A study of 600 stroke victims found that compared to patients who spoke only one language, bilingual stroke patients were more than twice as likely to have normal cognition following their stroke and they also performed better on tests measuring post-stroke attention and function. Forty percent who were multilingual had normal mental functions afterwards, compared to 19 1/2 percent who only speak one language. But the two groups had similar frequencies of aphasia, at 11.8% among monolinguals and 10.5% among bilinguals.
The study was led by Suvarna Alladi, DM of the Nizam Institute of Medical Sciences in Hyderabad, India in collaboration with Edinburgh University's Thomas H. Bak, MD; the study took into account smoking, high blood pressure, diabetes and age, which might have functioned as confounders.
"The only outcome not influenced by bilingualism was the frequency of aphasia," the researchers wrote. "Although this might look surprising at first sight, this finding is in-line with current research, suggesting that the mechanism underlying the protective effect of bilingualism is not because of better linguistic but executive functions acquired through a lifelong practice of language switching."
The study was conducted in Hyderabad because its multi-cultural nature means many languages are commonly spoken, including Hindi, English, Telugu, and Urdu. Because of this, the researchers noted that the findings may not be applicable to bilingual people who live in areas like the U.S., where it is common to speak only one language.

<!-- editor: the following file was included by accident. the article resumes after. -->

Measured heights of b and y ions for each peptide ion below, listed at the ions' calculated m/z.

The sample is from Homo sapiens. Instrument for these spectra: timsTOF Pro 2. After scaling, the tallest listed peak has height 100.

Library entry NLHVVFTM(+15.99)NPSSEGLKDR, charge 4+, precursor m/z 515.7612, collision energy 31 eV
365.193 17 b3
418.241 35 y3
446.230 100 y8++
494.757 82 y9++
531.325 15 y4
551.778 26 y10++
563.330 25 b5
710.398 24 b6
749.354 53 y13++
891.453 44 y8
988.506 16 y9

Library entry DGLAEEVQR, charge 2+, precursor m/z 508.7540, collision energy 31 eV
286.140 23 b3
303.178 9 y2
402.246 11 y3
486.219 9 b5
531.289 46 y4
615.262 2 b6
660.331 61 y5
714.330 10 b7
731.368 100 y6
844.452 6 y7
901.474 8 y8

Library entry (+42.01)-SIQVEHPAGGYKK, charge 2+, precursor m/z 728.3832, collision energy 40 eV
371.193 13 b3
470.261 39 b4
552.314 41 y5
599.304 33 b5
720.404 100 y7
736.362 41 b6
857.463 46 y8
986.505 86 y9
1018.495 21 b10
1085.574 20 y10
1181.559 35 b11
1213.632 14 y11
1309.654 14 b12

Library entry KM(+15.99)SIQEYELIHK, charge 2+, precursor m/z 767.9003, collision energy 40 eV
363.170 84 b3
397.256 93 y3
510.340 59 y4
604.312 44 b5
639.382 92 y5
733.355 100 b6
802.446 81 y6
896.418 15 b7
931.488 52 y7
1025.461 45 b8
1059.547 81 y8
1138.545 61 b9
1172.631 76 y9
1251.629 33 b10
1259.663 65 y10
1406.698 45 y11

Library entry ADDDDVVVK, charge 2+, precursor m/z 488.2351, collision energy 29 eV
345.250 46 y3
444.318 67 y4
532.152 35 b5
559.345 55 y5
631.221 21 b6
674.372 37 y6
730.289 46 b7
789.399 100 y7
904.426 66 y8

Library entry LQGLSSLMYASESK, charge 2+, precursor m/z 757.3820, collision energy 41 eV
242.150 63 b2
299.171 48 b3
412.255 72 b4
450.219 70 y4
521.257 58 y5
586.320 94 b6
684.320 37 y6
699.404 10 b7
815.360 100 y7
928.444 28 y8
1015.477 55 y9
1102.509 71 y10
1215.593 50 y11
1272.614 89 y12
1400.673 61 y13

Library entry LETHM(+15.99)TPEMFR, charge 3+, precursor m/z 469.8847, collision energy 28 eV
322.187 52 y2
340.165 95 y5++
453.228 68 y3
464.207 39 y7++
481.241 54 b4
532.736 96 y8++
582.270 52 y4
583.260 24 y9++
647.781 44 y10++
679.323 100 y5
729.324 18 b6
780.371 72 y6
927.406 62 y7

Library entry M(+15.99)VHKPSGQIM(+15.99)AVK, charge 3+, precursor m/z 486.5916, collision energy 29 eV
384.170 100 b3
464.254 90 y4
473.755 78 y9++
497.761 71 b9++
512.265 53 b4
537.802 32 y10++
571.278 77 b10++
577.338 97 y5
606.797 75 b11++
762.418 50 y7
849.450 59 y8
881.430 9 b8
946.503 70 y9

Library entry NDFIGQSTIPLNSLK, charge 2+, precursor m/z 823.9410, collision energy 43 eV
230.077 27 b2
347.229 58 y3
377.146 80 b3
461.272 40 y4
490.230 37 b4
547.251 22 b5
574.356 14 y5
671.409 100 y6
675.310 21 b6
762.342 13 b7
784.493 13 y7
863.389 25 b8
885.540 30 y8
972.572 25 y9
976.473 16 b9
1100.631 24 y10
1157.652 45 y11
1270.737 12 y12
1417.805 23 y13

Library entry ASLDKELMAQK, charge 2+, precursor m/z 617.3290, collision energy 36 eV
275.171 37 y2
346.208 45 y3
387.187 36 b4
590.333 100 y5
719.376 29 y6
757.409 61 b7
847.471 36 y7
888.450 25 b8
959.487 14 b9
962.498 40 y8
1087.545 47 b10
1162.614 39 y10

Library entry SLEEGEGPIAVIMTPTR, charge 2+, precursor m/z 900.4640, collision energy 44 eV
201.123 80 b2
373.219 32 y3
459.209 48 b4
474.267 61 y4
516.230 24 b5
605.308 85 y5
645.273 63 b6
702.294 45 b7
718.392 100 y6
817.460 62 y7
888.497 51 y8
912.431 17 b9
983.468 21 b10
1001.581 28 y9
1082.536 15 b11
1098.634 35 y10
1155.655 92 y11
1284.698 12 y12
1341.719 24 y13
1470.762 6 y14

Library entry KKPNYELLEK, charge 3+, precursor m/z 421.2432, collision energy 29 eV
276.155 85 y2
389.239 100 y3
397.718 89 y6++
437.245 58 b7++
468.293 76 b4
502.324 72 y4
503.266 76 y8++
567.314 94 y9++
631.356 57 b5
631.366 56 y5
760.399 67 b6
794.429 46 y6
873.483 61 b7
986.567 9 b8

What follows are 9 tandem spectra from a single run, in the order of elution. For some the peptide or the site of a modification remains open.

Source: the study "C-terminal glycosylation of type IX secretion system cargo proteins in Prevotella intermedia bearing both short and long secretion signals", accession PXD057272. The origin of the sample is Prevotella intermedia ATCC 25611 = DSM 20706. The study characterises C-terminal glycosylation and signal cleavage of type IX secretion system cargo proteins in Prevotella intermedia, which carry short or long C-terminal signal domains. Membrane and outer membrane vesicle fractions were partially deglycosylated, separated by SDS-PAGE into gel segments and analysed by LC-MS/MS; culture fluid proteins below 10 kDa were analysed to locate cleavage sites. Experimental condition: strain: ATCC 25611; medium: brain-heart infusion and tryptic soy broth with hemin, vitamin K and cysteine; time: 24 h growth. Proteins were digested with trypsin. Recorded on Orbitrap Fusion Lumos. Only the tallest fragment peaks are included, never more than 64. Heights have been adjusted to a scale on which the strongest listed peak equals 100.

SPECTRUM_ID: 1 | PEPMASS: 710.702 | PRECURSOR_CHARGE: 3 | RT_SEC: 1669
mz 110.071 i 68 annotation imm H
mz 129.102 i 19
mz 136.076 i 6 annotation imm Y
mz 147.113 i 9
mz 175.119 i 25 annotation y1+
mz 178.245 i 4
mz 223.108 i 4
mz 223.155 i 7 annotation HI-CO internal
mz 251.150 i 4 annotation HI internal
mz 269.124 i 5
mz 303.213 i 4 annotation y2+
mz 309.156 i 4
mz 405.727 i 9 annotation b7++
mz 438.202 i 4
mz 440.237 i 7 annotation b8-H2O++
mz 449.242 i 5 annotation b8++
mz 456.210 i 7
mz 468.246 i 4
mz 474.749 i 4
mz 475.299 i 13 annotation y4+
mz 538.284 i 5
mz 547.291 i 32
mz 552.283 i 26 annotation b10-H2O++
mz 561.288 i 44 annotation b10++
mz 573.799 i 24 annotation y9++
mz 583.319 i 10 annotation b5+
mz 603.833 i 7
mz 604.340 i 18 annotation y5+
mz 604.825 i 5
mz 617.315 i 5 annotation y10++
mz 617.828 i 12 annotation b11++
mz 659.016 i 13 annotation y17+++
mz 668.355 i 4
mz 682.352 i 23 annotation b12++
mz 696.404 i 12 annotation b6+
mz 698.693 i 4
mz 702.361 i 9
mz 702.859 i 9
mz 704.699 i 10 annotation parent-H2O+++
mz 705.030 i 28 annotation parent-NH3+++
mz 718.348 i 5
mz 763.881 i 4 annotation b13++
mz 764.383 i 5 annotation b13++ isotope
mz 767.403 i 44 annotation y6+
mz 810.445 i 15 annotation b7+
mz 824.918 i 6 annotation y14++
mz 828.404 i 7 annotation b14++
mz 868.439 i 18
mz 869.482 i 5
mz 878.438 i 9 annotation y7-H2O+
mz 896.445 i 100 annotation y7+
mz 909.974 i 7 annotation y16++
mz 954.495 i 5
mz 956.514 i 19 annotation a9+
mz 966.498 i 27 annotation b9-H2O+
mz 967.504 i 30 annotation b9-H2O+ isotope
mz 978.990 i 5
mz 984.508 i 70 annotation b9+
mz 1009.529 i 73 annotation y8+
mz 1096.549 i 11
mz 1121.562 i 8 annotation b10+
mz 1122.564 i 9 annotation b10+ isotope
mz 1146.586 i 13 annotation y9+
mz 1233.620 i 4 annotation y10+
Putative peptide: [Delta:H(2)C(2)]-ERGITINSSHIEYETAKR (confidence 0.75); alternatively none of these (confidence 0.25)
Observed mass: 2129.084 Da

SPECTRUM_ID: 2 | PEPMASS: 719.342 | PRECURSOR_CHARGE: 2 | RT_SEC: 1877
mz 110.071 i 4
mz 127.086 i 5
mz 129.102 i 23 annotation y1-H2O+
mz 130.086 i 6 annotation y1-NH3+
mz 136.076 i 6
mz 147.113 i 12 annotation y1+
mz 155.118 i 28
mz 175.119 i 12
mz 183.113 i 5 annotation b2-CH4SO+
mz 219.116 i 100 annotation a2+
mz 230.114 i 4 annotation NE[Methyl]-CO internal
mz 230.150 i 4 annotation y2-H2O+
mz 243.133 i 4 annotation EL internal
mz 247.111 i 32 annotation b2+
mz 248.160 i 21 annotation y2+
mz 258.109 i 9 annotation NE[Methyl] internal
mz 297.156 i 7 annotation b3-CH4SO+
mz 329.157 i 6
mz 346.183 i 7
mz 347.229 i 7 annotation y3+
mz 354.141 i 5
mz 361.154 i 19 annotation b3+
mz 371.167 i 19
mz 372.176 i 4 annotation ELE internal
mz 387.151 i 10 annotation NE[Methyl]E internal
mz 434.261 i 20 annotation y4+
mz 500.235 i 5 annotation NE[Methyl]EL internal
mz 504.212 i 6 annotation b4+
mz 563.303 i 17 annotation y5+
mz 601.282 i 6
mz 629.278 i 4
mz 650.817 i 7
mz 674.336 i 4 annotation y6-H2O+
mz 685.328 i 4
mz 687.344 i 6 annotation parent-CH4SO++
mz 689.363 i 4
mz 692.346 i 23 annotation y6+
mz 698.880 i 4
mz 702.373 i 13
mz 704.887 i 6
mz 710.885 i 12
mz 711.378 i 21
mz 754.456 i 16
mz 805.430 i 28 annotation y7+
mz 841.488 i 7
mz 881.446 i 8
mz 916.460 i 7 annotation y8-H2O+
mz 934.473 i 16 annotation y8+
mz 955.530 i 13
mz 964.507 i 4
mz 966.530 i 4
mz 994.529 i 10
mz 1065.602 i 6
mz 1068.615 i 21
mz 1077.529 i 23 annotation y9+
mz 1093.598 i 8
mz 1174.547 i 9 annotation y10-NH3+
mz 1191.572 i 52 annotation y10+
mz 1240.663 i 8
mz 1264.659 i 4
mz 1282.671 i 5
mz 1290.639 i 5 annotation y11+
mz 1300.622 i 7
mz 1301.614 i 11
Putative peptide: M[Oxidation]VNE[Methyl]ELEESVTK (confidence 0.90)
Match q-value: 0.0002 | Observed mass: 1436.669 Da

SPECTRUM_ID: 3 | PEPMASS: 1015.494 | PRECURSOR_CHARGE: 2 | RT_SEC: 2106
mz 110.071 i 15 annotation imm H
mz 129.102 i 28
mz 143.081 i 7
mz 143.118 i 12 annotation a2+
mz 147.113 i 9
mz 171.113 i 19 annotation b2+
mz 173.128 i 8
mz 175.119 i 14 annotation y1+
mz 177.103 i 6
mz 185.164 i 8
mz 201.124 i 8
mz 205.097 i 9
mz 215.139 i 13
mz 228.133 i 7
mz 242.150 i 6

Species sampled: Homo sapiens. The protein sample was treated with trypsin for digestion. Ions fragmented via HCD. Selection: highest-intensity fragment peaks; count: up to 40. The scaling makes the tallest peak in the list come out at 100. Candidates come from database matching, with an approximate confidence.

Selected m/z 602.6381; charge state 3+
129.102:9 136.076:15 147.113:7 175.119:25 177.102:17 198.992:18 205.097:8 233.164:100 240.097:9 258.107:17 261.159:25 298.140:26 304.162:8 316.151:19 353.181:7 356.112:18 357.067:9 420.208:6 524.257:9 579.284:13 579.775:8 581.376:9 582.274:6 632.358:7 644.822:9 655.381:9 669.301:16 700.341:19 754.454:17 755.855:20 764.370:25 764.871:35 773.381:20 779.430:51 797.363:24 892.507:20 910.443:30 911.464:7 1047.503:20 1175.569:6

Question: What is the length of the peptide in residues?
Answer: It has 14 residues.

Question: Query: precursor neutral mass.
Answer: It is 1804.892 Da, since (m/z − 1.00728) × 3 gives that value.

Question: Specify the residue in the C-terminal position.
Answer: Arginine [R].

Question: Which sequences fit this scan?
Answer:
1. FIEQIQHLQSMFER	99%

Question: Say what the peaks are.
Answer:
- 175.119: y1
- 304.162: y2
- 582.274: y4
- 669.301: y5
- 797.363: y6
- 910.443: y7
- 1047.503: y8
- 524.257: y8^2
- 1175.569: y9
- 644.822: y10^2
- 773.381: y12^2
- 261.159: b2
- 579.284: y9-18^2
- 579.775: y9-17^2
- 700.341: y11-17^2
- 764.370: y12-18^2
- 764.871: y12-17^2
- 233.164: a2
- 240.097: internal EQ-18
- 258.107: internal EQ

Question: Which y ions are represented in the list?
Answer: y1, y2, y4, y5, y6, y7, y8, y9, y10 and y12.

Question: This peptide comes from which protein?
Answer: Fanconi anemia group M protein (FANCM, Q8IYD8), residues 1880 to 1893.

The study, entitled "Impact of bilingualism on cognitive outcome after stroke," was published in the American Heart Association journal Stroke, found "results support the notion of a protective role of bilingualism in the development of post-stroke cognitive impairment".
It is the first time a study has been done looking at the relationship between the number of languages spoken and a patient's cognitive outcome after stroke.
Researchers believe the study, which was funded by the Indian Council of Medical Research, suggests the mental challenge of speaking multiple languages can boost cognitive reserve - an improved ability of the brain to cope with damaging influences such as stroke or dementia.
Co-author Bak said: "Bilingualism makes people switch from one language to another, so while they inhibit one language, they have to activate another to communicate. This switching offers practically constant brain training which may be a factor in helping stroke patients recover."
They conclude, "The mechanism underlying the protective effect of bilingualism is not because of better linguistic but executive functions acquired through a lifelong practice of language switching. The higher scores of bilinguals on attention and fluency domains with no difference in language subscore support this hypothesis. To conclude, our results support the notion of a protective role of bilingualism in the development of poststroke cognitive impairment."
This is yet one more reason to learn a 2nd, and even a 3rd language something Americans are a bit backwards at doing, compared with Europeans.